While I’ve never lived in another country, I have lived for long periods in the Midwest and California. As I moved from one region to another, I felt a seismic shift between two cultures that seemed radically different in their approach to emotions. Were my encounters atypical? Perhaps. Still, as I contemplate my 20-year study of the “inner life,” I’m fascinated by the differences I found—especially regarding anger.
At 26, I left the Midwest (and the Catholic Church) and moved to California. I began a 10-year odyssey, exploring theatre arts, psychology, and “consciousness studies” in Berkeley, San Francisco, and other mind-bending communities. I was surrounded by groups who explored their emotions without dodging the great taboo—anger. With talented professionals and earnest friends, I intrepidly began to explore my own inner minefield–sore spots, wounds, (complexes for the Freudian/Jungians out there) and springs of anger.
When I returned to the Midwest, I felt immediately disoriented. My family and friends seemed to have a radically different set of norms. While I had painstakingly learned to identify my feelings and gently admit them to others—now even the slightest acknowledgement of anger seemed to threaten my companions. All my hard-won inner knowledge and commitment to honest communication was suddenly destroying a fragile emotional ecosystem I no longer understood (or appreciated).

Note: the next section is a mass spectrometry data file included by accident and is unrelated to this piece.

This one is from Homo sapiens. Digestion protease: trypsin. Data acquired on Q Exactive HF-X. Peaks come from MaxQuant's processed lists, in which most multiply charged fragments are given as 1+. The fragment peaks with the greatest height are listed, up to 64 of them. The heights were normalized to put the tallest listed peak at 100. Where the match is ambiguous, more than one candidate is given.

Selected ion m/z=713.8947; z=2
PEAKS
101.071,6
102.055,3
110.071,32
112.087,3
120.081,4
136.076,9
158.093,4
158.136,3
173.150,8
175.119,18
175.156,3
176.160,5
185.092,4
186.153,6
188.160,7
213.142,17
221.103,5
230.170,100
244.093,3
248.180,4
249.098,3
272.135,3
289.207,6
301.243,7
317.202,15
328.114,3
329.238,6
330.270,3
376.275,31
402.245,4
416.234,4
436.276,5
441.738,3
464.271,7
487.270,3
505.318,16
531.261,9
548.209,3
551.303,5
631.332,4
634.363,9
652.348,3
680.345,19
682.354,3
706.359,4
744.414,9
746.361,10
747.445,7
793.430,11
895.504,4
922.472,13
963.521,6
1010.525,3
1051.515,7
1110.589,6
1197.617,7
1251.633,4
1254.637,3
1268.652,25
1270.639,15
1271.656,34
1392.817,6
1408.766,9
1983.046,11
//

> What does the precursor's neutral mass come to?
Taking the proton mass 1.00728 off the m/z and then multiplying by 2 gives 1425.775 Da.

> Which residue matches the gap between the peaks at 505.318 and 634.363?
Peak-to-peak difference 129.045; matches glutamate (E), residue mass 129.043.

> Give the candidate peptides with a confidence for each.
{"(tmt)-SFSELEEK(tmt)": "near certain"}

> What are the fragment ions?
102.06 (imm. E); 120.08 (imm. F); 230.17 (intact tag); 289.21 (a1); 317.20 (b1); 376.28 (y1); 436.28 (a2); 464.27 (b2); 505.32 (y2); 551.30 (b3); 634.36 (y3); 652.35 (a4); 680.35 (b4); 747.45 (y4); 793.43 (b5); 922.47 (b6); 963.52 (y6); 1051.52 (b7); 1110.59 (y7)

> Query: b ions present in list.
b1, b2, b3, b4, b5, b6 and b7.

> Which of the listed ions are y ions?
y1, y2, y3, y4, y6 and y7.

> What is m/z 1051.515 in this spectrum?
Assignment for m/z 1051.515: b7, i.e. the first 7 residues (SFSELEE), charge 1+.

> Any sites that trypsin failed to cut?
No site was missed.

I’ve been back in the Midwest for 12 years now, longer than the time I spent in exotic California. I continue to explore my own inner landscape and the taboo of anger. In my workshops, it seems to be the emotion that most haunts my participants, especially the women. When I discovered the field of emotional intelligence, I was grateful for its validation of my own beliefs—that anger was a necessary emotion that should be examined, not repressed.
Have you experienced regional or cultural differences regarding different emotions?